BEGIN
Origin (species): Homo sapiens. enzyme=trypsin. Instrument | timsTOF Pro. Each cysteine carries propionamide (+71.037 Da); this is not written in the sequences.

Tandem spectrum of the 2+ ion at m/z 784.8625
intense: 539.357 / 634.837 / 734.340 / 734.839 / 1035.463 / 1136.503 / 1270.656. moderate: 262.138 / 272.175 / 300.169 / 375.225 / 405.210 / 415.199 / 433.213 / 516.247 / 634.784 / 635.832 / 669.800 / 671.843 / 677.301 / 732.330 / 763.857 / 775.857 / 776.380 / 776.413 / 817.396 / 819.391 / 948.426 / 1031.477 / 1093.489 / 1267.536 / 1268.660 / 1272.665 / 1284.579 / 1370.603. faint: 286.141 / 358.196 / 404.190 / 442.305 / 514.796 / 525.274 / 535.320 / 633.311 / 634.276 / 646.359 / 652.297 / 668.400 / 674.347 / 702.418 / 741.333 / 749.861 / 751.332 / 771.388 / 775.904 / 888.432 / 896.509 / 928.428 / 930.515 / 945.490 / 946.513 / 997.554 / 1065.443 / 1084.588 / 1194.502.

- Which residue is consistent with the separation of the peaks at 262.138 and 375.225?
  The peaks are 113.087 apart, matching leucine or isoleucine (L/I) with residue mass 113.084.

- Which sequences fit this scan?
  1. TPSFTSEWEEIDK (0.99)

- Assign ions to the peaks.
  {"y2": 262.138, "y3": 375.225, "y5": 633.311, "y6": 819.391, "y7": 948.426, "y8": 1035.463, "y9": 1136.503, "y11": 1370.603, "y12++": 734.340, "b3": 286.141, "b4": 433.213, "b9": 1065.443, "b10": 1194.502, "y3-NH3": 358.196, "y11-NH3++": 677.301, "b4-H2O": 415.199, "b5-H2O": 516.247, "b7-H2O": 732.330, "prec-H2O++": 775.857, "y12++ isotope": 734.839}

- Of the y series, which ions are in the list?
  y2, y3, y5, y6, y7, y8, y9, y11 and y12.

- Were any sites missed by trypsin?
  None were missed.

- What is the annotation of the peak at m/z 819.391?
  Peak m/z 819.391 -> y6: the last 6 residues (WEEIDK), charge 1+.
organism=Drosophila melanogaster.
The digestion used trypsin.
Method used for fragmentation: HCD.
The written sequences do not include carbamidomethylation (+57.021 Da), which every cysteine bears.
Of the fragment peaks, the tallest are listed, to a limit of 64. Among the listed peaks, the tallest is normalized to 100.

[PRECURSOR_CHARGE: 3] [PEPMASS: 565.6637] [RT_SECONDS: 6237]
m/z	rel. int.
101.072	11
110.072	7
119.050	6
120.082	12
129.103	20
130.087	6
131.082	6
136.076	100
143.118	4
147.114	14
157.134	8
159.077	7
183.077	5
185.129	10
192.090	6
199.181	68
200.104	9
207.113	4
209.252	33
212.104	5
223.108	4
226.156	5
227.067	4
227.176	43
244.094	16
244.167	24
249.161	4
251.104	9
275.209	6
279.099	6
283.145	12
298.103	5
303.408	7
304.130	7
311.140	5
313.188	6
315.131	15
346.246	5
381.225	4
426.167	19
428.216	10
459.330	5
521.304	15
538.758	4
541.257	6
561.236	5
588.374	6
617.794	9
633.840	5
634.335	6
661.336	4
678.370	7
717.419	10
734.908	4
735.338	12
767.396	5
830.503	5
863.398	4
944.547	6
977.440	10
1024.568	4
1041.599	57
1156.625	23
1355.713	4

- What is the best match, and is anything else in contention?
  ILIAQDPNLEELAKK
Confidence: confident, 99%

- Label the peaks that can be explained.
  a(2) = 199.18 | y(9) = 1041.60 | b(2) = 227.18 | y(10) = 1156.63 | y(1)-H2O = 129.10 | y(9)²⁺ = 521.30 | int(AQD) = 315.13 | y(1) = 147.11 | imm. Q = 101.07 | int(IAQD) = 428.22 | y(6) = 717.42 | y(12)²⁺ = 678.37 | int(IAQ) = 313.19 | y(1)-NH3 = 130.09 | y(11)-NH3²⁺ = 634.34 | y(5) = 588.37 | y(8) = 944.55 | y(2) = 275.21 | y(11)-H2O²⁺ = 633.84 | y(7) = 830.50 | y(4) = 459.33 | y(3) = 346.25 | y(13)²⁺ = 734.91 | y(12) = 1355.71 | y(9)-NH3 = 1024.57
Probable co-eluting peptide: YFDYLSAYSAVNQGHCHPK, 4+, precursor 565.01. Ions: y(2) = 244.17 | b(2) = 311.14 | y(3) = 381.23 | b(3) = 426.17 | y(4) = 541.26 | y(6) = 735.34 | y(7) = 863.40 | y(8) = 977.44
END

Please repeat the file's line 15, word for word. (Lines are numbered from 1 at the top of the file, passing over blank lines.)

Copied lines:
  Peak m/z 819.391 -> y6: the last 6 residues (WEEIDK), charge 1+.